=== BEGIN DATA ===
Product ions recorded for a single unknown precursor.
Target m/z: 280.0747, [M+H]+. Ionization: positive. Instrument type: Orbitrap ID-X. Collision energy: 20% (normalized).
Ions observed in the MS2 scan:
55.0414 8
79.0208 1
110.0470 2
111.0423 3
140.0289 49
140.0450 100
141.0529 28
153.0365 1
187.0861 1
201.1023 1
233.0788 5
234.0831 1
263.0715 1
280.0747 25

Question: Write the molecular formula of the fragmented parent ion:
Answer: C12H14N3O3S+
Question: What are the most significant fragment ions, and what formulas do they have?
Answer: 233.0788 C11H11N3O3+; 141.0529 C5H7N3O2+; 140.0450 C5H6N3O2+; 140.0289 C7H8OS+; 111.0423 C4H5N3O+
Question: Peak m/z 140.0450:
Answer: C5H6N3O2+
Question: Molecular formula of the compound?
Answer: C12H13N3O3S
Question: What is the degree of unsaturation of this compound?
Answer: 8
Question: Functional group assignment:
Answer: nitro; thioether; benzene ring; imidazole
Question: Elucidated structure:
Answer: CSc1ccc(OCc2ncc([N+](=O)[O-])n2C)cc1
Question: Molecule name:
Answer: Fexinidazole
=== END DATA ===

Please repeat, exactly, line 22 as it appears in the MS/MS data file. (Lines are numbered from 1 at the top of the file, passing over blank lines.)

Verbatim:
Question: Peak m/z 140.0450: